Weight Gain In Pregnancy - Kamm McKenzie OBGYN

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Weight Gain In Pregnancy

Originally published in November 2012

I think it’s time for a little blog post about weight gain in pregnancy.  This will help many of our patients meet their ideal pregnancy weight at the time of delivery, and thus lead to the best pregnancy outcomes possible.  Before you continue reading, I want you to calculate your body mass index (BMI).  You can simply Google “BMI Calculator” or use the link below from the CDC’s website:


Why do we care about your weight gain in pregnancy?

Let’s start by discussing how the weight you gain during pregnancy impacts your child’s health and your ability to have a safe vaginal delivery.  Some of the reasons may be obvious… like, if you gain too much weight you have a higher risk of having a baby that is too large; and if you gain too little weight, you have a higher risk of having a baby that is too small.   This is important not only for the mode of delivery (bigger babies put you at higher risk for cesarean delivery), but larger babies are also at increased risk of birth trauma due to something called “shoulder dystocia” at the time of vaginal delivery.  Birth weight greater than about 9 pounds increases your baby’s risk of low blood sugar, jaundice and respiratory distress immediately after delivery.  It also increases your child’s risk of developing diabetes, hypertension, and cardiovascular disease later in life.   In addition, too much weight gain increases your risk of developing gestational diabetes and hypertension during pregnancy.

Equally important to us (as we aim to be your doctors for years), is that if you gain too much weight during pregnancy, this can be a precursor to developing obesity or to having a worsening of pre-existing obesity.  And we all know that there are many diseases associated with obesity, such as hypertension, diabetes, and heart disease.  Limiting pregnancy weight gain also allows you to get back to your pre-pregnancy weight sooner after delivery.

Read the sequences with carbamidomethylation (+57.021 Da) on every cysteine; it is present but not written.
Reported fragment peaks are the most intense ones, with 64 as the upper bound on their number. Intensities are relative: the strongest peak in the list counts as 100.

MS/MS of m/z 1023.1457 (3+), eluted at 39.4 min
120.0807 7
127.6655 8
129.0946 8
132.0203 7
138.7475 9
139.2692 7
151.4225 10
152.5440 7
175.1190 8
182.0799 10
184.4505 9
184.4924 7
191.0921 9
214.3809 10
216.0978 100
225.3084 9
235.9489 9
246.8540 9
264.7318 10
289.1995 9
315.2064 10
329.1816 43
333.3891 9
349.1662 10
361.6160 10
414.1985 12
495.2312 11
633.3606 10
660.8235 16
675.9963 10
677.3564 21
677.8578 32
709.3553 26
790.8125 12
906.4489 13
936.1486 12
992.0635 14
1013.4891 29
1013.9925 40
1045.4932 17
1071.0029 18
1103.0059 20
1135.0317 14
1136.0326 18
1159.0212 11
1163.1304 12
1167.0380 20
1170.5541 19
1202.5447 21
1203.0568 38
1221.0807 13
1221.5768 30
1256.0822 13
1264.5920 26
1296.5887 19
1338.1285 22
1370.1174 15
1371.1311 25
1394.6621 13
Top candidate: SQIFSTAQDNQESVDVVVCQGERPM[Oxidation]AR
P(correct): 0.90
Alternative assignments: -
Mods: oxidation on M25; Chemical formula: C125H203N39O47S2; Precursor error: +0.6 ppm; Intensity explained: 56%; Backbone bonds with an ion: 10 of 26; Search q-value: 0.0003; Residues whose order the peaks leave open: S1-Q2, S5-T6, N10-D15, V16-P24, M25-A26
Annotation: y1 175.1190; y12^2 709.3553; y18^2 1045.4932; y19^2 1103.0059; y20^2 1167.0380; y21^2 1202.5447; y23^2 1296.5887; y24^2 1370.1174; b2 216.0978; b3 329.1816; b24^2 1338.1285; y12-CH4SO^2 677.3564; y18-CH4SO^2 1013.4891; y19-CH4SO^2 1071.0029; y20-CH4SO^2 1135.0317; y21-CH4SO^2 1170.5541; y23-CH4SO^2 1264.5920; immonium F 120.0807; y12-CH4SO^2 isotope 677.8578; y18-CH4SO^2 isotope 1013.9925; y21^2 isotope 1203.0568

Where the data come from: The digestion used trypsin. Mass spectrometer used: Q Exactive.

Where is all the weight going?

Here is a breakdown of weight gain for a non-obese woman at full term:

  • Fetus: 7-8 lb
  • Increase in blood volume: 6-8 lb
  • Increase in fluid volume (ie swelling): 2-3 lb
  • Amniotic Fluid:  2 lb
  • Breast Enlargement: 1-3lb
  • Uterine Enlargement: 2 lb
  • Placenta: 1.5lb
  • Fat Stores: 6-8lb

 So if you are gaining more than the recommended weight and are not having very severe, pathologic swelling, then you are increasing the last category on the above list– fat stores.

How much weight should you gain?

Here is where your previous calculation comes into play.

·    Underweight (BMI<18.5):  28-40lb

·    Normal Weight (BMI 18.5-24.9): 25-35lb

·    Overweight (BMI 25-29.9): 15-25lb

·    Obese (BMI≥30): 11-20lb

If you are carrying twins or triplets, you can safely add 10-15lb to the above ranges in each category. 

So what this translates into is, for underweight and normal weight women, ONE pound of weight gain weekly beginning in the second trimester.  For women overweight or obese, you should gain about ½ pound each week beginning in the second trimester.  You should not gain ANY significant amount of weight during the first trimester.

There is some evidence to suggest that women who have a BMI>35 may have more benefit than risk to gaining no weight or losing weight during their pregnancy.

Some final words of advice

Caloric intake and exercise regimens do not need to change early in pregnancy, as there should be very little or no weight gain in the first trimester.  For women who are normal weight, increasing caloric intake by 200-300 calories daily will allow you to adequately nourish your growing baby and achieve your pregnancy weight gain goals.  An example of 200-300 calorie snack would be an apple with a little bit of peanut butter.  For those of you who are overweight or obese, your caloric intake should not increase as the pregnancy progresses.

If one of your providers in the office comments on your weight or weight gain, please do not be offended.  Your weight is a vital sign that is just as important to the health of your pregnancy as your blood pressure.  Fortunately, pregnancy weight gain is something that you can control, and thereby improve the overall course of your pregnancy and the health of your baby.  

As always, our first priority is to help you reach the goal of the safest pregnancy, delivery, and post partum course possible.  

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